Here is why this is a terrible idea: This is not personal. Strangers are transcribing your email. You are not actually writing anything on paper. This is a machine of personalization, which sounds awfully contradictory. Do not ever send me a letter through this project. I will turn the paper to mush and make you drink it. Also, it is a waste of paper. I think letter writing is nice, too, but – goddammit – you have to write the letter yourself!

On that note, let’s stop lamenting the age-old art of letter writing, shall we? And stop telling me that in the age of Facebook, texting and emails, we aren’t really communicating anymore. I communicate plenty, thank you. I use Facebook to connect with friends who I ALSO see in person and communicate with using real, human voices. In fact, I occasionally use Facebook to instigate such in-person meetings! I use texting for a) quick messages that don’t warrant a phone call, b) for practical purposes, including meeting up with people in real life and c) when a phone call isn’t possible. So shaddup about it. And finally, email is not the devil. Why can’t an email be as personal as a hand-written letter? I put as much care into an email. My thoughts, and jokes, and questions between friends are just as real in an email conversation as they are when I use ink. Except I can link to stuff, and I don’t have to wait a few days for a response. Plus, saving trees! In fact, I even have a folder in my email where I save sentimental emails, just like a box of letters I have from my pre-email days. And they are just as important to me as the pen-and-paper letters are.

You know, when they invented the telephone, people bitched about the demise of communication then, too. And I’m sure when we start communicating through computer chips in our brains in a couple of decades, I will mourn the days when we emailed each other.

I’m not saying the medium doesn’t matter – quiet down, Mr. McLuhan – but I’m just saying digital means of communication like texting and email can be just as valid. It just depends how you use it. So, once again, shaddup about it already.

“Books, that paper memory of mankind.”

“Books, that paper memory of mankind.” – Arthur Schopenhauer

Sometimes when I’m at a loss for words, or stuck for some kind of inspiration, or just when I’m being willfully distracted from some tedious task, I walk over to my bookshelves and idly peruse them – running my fingers across the spines, pulling one out a bit by the top corner, then pushing it back in, making sure they’re lined up nicely and randomly pulling one or two down to read the first page, or maybe the last.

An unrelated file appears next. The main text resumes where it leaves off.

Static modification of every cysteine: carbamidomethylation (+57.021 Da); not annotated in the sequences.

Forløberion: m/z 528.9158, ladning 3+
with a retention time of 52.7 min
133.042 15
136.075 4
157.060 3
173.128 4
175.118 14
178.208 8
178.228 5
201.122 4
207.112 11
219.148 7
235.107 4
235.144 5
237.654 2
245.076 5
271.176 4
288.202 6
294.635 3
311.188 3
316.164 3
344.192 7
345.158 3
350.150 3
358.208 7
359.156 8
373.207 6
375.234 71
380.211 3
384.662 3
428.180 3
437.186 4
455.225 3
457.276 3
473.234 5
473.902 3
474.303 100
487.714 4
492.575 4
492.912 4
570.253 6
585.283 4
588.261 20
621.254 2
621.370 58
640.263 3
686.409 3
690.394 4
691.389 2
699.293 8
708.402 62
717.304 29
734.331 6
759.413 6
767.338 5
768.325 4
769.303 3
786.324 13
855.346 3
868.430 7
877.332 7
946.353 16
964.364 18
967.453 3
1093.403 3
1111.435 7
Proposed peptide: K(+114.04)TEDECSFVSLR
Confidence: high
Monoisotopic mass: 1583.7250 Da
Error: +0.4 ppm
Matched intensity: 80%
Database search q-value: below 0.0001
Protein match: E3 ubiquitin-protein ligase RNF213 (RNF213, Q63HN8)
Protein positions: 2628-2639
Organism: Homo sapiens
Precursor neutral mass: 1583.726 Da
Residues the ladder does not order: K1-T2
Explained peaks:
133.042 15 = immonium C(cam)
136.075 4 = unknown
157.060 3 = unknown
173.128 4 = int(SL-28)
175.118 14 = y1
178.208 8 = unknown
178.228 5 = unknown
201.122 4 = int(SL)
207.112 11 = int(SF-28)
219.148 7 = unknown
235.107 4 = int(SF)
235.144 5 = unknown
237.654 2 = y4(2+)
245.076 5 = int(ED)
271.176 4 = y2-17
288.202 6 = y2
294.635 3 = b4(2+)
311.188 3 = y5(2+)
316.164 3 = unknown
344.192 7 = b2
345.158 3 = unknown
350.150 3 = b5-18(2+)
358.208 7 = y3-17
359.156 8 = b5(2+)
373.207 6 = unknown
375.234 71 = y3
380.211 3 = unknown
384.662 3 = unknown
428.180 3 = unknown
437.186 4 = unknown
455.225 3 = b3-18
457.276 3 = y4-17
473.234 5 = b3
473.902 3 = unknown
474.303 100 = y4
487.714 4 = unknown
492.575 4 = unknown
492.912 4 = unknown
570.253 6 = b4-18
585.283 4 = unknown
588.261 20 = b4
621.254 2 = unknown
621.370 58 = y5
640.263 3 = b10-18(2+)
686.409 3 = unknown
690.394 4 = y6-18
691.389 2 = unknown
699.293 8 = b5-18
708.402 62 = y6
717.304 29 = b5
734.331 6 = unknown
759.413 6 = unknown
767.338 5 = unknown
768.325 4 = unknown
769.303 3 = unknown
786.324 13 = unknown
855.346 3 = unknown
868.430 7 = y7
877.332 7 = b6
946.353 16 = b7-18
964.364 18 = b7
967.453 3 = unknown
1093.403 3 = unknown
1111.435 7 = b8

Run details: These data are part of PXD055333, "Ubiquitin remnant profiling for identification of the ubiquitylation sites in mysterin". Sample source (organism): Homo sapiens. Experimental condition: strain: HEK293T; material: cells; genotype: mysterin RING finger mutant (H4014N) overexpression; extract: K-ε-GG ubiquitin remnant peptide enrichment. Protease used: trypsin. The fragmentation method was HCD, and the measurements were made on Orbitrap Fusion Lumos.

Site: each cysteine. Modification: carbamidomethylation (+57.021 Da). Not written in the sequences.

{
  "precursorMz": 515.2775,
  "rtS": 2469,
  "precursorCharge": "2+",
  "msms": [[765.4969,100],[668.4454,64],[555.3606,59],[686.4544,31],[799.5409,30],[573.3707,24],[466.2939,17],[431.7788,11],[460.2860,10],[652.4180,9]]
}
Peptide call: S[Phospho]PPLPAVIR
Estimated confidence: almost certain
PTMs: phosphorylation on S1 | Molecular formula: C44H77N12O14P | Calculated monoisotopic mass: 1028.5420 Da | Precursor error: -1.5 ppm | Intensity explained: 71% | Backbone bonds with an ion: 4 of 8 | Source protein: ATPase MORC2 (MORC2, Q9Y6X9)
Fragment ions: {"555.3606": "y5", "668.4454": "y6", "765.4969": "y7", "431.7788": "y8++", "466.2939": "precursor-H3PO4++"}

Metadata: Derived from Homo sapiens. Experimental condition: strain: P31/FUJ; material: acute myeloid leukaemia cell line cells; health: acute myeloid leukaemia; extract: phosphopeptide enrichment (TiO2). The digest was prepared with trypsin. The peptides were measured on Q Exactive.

Sometimes I even get a whiff of its scent and I stick my nose in before quickly shutting it close, lest I waste what I assume must be a limited amount of that precious aroma; good books smell like time past, and what can smell better than our own pasts, eroded down to encapsulated moments void of any unattractive context?

If I’m lucky, I’ll remember when and where I read that book, or even that page. You know how Ashton Kutcher’s character in The Butterfly Effect was able to time travel by reading his old journals? It’s kind of like that.

When I pick up my copy of Anne of Green Gables, I remember exactly when and where I was when I got it. I was 10, and I bought it – with money my mother gave me, of course – at a Scholastic book sale in the school library. According to the front cover, it cost $3.25 Cdn. It also still has the red Clifford the Big Red Dog stamp on the inside cover.

It wasn’t the first novel I ever bought, though. The first one was called Mad, Mad Monday by Herma Silverstein; it was about a teenage girl who conjures up the ghost of a dead jock named Monday when her loves spell goes awry. It says “Zalina Alvi Grade 2 Mkay Room 6.” I love imagining my seven-year-old self reading that book – almost as much as I love seeing my sister’s name crossed out and replaced with mine on the front cover of R.L. Stine’s Beach House. The tagline on the back reads “Swim. Sunbathe. Die.” Good times.

The nostalgia-sentiment tag team will get you every time.

So, when I say I hope that e-books don’t replace ink-and-paper books, you’ll know that my opinion is not devoid of sentiment. I’d wager that at least 50% of all arguments against e-books are fueled by nostalgia and sentiment.